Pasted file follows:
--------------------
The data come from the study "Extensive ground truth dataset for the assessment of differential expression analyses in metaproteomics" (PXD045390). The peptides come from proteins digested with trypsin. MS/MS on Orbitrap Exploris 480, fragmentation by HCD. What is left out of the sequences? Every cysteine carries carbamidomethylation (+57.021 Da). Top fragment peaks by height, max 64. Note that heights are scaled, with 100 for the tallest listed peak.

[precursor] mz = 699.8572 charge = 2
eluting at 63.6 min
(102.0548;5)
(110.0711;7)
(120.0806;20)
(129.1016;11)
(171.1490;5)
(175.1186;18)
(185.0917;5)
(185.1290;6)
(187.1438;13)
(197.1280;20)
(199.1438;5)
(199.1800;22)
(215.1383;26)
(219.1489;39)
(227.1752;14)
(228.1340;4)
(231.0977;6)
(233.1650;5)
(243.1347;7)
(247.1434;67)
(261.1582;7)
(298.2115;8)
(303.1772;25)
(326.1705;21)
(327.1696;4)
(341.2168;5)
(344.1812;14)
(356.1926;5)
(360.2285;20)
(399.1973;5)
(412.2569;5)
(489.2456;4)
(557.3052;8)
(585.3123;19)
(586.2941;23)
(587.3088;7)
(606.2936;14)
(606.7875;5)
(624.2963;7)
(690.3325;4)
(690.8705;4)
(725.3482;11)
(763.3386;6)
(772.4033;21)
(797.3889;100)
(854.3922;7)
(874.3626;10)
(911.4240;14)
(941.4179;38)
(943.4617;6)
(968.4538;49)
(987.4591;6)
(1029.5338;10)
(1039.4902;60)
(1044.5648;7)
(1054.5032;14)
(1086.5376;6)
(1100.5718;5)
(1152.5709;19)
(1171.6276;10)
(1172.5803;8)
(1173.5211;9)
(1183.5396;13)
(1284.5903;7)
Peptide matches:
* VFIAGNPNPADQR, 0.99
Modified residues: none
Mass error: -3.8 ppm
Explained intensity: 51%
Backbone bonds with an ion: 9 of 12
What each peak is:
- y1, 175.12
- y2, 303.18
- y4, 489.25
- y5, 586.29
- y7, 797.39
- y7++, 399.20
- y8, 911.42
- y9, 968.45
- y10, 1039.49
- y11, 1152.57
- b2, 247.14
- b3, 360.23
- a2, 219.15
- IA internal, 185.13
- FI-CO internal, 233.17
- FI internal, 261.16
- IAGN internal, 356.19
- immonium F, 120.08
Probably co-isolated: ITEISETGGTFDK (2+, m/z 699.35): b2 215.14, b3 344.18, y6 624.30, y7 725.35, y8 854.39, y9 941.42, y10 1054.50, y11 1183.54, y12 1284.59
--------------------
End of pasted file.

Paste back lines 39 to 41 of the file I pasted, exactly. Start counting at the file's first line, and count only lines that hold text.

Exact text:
(587.3088;7)
(606.2936;14)
(606.7875;5)